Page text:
Fire Water

"All of us are a little unbalanced in some way."
After watching the documentary My Kid Could Paint That, about a 4 year old girl named Marla Olmstead, who managed to sell her paintings for thousands of dollars, I decided to give abstract art a try for myself... I could use the cash. If anybody knows a gallery owner, please put in a good word for me. You can tell them I'm 4 years old if it helps sell the painting.
"Fire Water" by Jonathan Hugstad
Who is setting the prices of these paintings and why are people paying so much? Can a 4 year old really paint as well as a 50 year old Master? What role does marketing play? Is it mystique or mastery that people are most concerned with? An article called This is Not a Vermeer provides further insight into these questions in a five part series, exploring the roles of art appraisers, buyers, sellers, and even art forgers. It may surprise you to know, for instance, that the Mona Lisa was not really famous at all until it was stolen in 1911, chosen because it was one of the smaller paintings in the gallery and could more easily fit under the thief's coat. Watch the documentary The Man Who Stole the Mona Lisa for more details. But what about Mona Lisa's smile? As it turns out, nobody really noticed it until it was gone. Sounds familiar. Maybe there is a deeper lesson in that smile after all...
Is art valuable because it's good or is it good because it's valuable? 
What is the value of art? Should it be measured in dollars or delight? What is art for anyway? The video below attempts to answer some of these questions.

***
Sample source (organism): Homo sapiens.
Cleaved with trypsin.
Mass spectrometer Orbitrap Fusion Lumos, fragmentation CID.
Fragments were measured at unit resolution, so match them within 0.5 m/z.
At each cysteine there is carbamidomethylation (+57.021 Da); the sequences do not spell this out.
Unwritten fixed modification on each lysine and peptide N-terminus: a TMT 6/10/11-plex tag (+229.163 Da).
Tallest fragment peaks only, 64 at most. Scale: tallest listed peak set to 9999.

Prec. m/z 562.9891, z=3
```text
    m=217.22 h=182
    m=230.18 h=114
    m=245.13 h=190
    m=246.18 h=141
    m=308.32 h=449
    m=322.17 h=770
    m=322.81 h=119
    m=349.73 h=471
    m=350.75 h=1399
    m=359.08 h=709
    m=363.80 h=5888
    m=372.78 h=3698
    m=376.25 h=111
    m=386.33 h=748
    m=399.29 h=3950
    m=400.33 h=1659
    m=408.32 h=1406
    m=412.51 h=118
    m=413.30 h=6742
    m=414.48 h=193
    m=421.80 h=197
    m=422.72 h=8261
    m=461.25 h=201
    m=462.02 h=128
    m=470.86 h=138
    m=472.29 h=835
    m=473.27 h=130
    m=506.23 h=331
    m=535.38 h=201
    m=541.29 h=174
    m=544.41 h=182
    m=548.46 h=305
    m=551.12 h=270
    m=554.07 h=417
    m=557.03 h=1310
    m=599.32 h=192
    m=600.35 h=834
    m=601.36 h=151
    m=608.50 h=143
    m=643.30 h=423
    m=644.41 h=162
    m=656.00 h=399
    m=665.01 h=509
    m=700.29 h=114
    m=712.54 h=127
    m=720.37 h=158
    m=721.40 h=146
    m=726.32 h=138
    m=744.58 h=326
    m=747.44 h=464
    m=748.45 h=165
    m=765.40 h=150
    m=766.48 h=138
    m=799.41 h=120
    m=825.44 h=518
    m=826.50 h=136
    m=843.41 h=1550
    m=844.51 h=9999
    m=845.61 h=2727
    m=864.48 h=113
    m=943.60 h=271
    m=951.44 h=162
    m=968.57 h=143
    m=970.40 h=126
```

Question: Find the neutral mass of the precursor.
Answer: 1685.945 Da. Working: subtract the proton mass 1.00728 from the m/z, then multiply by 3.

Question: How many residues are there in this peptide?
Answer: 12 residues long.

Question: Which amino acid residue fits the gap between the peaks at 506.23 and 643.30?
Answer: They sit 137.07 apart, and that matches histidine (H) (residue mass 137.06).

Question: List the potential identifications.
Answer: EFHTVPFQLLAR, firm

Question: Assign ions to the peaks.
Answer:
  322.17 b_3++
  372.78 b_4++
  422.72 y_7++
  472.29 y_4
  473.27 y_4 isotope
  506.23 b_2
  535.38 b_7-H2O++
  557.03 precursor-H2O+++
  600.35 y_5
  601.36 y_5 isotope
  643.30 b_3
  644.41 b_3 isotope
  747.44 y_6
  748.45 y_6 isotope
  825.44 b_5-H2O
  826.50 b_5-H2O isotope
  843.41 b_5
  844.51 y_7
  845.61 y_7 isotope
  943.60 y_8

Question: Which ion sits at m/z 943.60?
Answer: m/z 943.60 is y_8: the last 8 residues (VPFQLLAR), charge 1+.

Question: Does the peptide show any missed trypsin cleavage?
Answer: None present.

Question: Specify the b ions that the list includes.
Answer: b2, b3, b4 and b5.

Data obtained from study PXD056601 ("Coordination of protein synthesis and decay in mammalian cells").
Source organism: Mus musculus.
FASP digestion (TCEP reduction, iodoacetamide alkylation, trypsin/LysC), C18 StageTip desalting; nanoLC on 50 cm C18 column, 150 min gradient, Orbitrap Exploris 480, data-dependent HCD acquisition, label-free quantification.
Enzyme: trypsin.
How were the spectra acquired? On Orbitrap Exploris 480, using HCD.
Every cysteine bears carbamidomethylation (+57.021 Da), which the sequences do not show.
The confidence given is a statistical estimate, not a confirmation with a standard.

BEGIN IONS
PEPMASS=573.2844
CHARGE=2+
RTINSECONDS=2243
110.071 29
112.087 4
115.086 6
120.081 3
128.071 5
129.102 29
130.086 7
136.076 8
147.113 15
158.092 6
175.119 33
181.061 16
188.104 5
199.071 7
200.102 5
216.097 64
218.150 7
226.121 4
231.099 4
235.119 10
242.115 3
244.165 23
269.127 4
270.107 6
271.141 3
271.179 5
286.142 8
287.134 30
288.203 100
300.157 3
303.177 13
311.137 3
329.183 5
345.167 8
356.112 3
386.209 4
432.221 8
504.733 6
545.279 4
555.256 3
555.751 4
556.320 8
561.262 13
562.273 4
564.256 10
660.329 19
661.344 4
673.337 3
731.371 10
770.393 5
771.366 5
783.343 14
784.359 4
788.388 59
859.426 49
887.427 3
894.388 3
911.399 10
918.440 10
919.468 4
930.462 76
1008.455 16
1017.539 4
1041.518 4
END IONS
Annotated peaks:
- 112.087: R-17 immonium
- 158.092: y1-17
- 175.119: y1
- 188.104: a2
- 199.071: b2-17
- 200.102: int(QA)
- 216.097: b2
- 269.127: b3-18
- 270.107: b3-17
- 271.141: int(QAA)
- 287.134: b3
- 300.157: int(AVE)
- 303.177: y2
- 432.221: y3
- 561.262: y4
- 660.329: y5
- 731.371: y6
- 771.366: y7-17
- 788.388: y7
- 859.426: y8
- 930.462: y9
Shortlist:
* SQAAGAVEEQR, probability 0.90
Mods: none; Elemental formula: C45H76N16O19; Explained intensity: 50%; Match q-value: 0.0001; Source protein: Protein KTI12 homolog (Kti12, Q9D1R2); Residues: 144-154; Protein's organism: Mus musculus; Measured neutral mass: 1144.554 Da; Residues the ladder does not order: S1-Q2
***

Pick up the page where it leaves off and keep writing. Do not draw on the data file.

If pain is a part of the human condition, as the video says, then maybe so is art, a natural development to counteract the pain that comes with being human. If the value of art is tied to it's ability to help us heal and feel and shift our perspective, then maybe a better valuation would be to measure it not in dollars but in degrees of deliverance from what ails us.

The painting above was made on a particularly gloomy day in my life and although I had never attempted abstract painting before, just the act of pushing paint around the paper became therapeutic. It allowed me to express some of the emotions I was feeling and release some of the thoughts that were swimming around in my head. By giving the noise in my brain a shape and a form, it became easier to let the thoughts go.

Of course art isn't restricted to things like painting, music, photography, writing, and film. It can be anything that helps you to rebalance and breathe life back into this world. In this way, art is probably best described as invaluable. Pay what you will, create as you like. But if something is obtained purely for it's monetary value, it's not really art anymore, it's an investment.

If you want to check out some other two dimensional stuff I've made click here.